Putting together Corollary~\ref{corollary: sum clambda for all i} with the above equation~\eqref{eq: triv case2} we obtain
\begin{multline}\label{eq: triv case3}
%\begin{aligned}
\sum_{i=\deg(T)}^{|\Phi_h^-|} |\{\omega_T \in \mathcal{A}(\Gamma_{h_T}) \mid \asc(\omega_T)
=i-\deg(T)\} |\,t^{2i}\\
= t^{2\deg(T)} \sum_{i=0}^{|\Phi^-_{h_T}|} \left( \sum_{\mu \vdash (n-2)} c_{\mu,i}^T\,\right) \, t^{2i}
%\end{aligned}
\end{multline}
for each $T\in \SK_2(\Gamma_h)$. Finally, Equations~\eqref{eq: triv case1},~\eqref{eq: triv case1b}, and~\eqref{eq: triv case3} together imply~\eqref{eq: triv case0} as desired.
\end{proof}
%%%%%%%%%%%%%%%%%%%%%
\subsection{Proof of Proposition~\ref{prop:induction step}} \label{sec: main proofs}
In this section we prove Proposition~\ref{prop:induction step}. This argument is the technical heart of this paper and is rather involved, so a sketch of the overall picture may be helpful. Our starting point is the explicit and purely combinatorial formula for the Betti numbers $b_{2i}$ of the regular Hessenberg variety $\Hess(\Xsf _{\nu}, h)$ given by the second author in~\cite{Precup2016} which expresses $b_{2i}$ as the number of permutations $w\in \Symm_n$ satisfying certain conditions related to $\nu \vdash n$ and $h$. Our assumptions that $I_h$ is abelian and that all partitions have at most $2$ parts simplifies the combinatorics of the Poincar\'e polynomial. From there, the remainder of the argument is a careful analysis of the sets of permutations in question, which boils down to the combinatorics of $\Symm_n$ and the root system of type A. There are two points worth mentioning. First, it turns out to be important that the formula for the Poincar\'e polynomial in~\cite{Precup2016} is valid for any two-part composition $n=\nu_1+\nu_2$ where $\nu=(\nu_1,\nu_2)$ is not necessarily a partition, \ie we may have $\nu_1 < \nu_2$ instead of the more customary $\nu_1 \geq \nu_2$. Accordingly, in this section, the standing hypotheses on $\nu=(\nu_1, \nu_2)$ are as follows:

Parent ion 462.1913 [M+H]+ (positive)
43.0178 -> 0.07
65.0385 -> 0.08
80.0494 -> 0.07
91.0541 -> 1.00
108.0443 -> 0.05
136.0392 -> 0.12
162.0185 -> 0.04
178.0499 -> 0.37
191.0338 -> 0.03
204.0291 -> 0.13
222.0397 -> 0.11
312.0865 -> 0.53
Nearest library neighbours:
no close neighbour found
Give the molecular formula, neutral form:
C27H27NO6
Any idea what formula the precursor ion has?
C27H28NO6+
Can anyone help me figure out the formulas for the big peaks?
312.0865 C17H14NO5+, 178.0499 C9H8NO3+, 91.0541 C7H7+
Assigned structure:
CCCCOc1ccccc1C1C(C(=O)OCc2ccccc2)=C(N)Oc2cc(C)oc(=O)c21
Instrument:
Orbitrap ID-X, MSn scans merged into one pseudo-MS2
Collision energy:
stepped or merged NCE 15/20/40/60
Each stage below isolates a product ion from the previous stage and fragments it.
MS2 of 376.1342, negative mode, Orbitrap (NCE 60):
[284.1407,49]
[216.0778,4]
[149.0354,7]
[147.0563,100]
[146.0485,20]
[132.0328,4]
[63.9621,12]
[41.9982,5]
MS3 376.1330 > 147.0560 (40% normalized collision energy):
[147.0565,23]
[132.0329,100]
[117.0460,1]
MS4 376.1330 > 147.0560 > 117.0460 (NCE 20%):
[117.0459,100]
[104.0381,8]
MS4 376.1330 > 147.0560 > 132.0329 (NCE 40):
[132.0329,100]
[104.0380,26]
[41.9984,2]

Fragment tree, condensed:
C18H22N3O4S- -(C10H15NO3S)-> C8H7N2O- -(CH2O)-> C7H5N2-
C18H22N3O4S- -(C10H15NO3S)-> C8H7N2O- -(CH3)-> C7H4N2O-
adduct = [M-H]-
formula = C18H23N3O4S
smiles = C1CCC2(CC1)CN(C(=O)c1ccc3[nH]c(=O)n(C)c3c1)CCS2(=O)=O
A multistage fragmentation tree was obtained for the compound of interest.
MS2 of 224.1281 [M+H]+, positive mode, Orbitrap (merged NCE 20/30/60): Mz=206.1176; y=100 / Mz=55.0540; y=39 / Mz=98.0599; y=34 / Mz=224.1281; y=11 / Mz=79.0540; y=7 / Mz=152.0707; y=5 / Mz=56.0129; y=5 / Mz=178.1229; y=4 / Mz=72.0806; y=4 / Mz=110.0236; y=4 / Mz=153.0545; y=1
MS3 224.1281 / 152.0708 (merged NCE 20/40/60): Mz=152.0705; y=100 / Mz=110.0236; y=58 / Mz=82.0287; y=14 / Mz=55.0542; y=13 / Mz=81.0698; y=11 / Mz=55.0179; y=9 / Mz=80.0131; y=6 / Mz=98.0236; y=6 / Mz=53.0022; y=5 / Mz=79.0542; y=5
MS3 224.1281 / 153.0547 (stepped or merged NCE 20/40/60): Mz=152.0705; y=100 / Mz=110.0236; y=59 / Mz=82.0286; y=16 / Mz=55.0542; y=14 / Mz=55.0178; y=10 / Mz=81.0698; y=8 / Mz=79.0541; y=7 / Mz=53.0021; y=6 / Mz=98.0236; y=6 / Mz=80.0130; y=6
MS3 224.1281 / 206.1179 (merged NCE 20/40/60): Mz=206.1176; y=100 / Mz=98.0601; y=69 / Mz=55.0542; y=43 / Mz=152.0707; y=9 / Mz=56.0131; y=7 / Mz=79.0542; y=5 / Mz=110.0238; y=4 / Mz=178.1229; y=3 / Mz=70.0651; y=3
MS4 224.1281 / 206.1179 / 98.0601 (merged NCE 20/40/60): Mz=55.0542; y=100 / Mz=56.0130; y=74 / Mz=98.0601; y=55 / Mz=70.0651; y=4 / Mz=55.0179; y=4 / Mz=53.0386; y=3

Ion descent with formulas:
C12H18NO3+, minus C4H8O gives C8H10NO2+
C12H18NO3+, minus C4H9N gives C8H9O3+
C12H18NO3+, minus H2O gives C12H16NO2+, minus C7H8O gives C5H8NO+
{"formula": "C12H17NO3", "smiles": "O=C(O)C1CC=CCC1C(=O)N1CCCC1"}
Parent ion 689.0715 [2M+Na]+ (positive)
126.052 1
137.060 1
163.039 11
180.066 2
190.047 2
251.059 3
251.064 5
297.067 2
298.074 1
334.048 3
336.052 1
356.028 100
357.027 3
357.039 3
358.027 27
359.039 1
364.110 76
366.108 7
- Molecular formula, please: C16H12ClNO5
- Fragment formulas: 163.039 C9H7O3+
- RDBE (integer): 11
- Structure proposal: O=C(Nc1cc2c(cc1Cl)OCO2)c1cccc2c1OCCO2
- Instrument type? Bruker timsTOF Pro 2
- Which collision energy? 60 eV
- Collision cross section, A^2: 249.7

\[
\nu_1, \nu_2 \in \Z, \quad \nu_1+\nu_2=n, \quad \nu_1 \geq 0, \nu_2 \geq 0.
\]
Allowing this level of generality allows us to prove an important special case in our arguments below. Secondly, in order to reduce the argument to the special case mentioned in the previous sentence, we make use of a set of shortest coset representatives (also used by the second author in~\cite{Precup2016}) for the right cosets $W\backslash \Symm_n$ where $W\subseteq \Symm_n$ is a certain Young subgroup of $\Symm_n$.
To begin, we state the formula for the Betti numbers of regular Hessenberg varieties given in~\cite{Precup2016}. We prepare some terminology. For each $w\in \Symm_n$ we define the \defg{inversion set of $w$} as
\[
N^-(w):= \{ \gamma\in \Phi^- \mid w(\gamma)\in \Phi^+ \},
\]
\ie for each $w\in \Symm_n$, the set $N^-(w)$ consists of the negative roots which become positive under the action of $w$. In Lie type A this can be expressed quite concretely. Indeed, let $\gamma=t_i-t_j$ for some $i>j$. The action of $\Symm_n$ on roots is given by